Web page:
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Past and present spatial patterning in the newly-discovered peat swamp forest environments of the central Congo Basin

  • Full or part time
  • Application Deadline
    Friday, January 18, 2019
  • Funded PhD Project (European/UK Students Only)
    Funded PhD Project (European/UK Students Only)

About This PhD Project

Project Description

The aim of this PhD studentship is to contribute to the NERC-funded CongoPeat project, which involves a team from the Universities of Leeds, St Andrews, Edinburgh, Leicester, Nottingham, and Exeter, and many project partners, and which aims to better understand the development, contemporary function and future of the Congo Basin peat swamp forests.

The first work-package (WP1) of the project has as its objective to “Understand the genesis, development and maintenance of the peatland complex”. Within that framework, the student will be working alongside a post-doctoral research assistant (PDRA) on the following key research questions:

1. How and why has peat accumulation varied through time?
2. Did peatland ecosystems develop in the same way throughout the peatland complex, e.g. by paludification or terrestrialization?
3. How have the peatland vegetation, hydrology and trophic status changed in recent centuries/decades, and how would we expect them to continue to change over the coming decades in the absence of additional disturbance?
4. Are the strong spatial patterns in vegetation visible in satellite data a spatial expression of
temporal succession?

The student will seek to describe and explain the present-day spatial patterning in peat and vegetation properties within four individual peatlands. They will undertake pollen and charcoal analysis, geochemical analyses, and dating at low (~500-1000 year) temporal resolution across at least three cores per transect, and will study surface samples arranged along environmental gradients at these sites (200 pollen/charcoal/geochemistry samples in total, 25 14C dates). The student’s project will complement more intensive single-core studies carried out at each site by the PDRA, and has theoretical links to literatures on plant succession, chronosequences, and environmental gradients.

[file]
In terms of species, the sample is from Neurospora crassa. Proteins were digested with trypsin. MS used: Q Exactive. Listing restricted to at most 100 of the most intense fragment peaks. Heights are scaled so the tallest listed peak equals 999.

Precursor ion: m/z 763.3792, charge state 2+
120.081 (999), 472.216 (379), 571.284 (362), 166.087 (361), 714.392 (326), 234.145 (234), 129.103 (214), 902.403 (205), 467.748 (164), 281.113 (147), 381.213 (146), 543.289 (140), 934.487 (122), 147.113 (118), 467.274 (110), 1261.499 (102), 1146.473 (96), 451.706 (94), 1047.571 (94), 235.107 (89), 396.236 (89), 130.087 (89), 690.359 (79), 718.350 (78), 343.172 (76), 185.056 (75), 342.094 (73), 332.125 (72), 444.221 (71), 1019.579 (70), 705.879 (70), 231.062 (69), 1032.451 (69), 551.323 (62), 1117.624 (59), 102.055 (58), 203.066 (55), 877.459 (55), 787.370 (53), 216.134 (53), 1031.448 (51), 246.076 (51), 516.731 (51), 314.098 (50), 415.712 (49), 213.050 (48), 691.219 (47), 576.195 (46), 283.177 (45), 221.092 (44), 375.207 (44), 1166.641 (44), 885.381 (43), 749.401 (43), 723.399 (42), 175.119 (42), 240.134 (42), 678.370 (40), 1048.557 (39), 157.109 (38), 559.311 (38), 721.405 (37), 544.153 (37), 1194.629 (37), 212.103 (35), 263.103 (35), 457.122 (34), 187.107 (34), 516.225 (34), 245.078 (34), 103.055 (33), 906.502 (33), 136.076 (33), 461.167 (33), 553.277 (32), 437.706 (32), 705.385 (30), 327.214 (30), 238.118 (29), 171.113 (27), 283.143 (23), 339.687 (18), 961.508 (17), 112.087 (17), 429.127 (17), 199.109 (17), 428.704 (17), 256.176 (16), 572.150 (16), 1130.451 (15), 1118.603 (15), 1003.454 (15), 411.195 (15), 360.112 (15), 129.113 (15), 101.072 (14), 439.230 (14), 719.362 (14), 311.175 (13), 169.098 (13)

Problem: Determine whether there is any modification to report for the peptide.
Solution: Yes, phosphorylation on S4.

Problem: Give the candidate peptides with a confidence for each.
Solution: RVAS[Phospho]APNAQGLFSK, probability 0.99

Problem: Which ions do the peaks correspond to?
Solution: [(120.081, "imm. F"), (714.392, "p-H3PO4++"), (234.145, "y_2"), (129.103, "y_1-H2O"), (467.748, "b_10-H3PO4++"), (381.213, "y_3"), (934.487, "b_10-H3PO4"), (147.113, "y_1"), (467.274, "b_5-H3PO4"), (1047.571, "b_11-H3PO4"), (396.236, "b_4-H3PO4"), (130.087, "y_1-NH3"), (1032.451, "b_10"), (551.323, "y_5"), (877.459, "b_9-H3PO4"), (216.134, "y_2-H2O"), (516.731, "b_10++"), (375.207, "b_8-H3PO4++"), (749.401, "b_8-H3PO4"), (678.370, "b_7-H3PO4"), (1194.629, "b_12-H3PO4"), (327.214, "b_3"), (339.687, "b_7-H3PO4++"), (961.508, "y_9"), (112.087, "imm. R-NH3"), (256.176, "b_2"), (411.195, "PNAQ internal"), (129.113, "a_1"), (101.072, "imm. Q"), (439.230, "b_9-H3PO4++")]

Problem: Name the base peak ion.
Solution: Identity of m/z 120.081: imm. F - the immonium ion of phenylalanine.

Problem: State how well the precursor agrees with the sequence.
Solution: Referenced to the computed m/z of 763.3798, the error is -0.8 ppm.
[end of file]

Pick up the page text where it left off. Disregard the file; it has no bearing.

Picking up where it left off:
The student will participate in at least one ten-week field campaign to either the Democratic Republic of Congo or the Republic of Congo in order to collect samples. Fieldwork will require working for extended periods in the hot, humid conditions of tropical swamp forest, camping in the forest or in villages, and with transport by boat and on foot.

Labwork will focus on microscopic analysis of pollen and charcoal, with some time spent on other types of analysis. The student will be fully trained in palynological techniques, including sample preparation (they will be expected to prepare their own samples – this is a vital part of training). The student should have an enthusiasm for careful microscopic analysis and they will be expected to visit reference collections in the UK, France and Germany.

The student will be expected to develop their work for publication and for presentation at international conferences, with full support from their supervisors.

The student will join an interdisciplinary team of tropical peatland specialists at St Andrews and will work closely with a post-doctoral research assistant on the CongoPeat project based in the same laboratory, as well as with researchers working on similar questions in Peru. Supervisors are Dr Ian Lawson, Dr Katherine Roucoux, and Prof Simon Lewis (Leeds). Applicants can read more about our work at

The student will be based in the School of Geography and Sustainable Development at the University of St Andrews, along with ~35 other PhD students.

How to apply
We invite applications from well qualified candidates with a background in Geography, Geology, Ecology, or a related science-based discipline. Applicants should have experience of fieldwork in challenging conditions, and experience of microscope analysis; previous training in Quaternary palaeoecology would be an advantage.

Apply online using the online research application form. Please note that we additionally require you to submit a recent, relevant piece of academic work (a dissertation, for example).

Questions should be addressed to Dr Ian Lawson, . More information, including a list of suggested further reading can be found at

The studentship is funded for four years. Please note that additional eligibility criteria may apply; contact us for further information.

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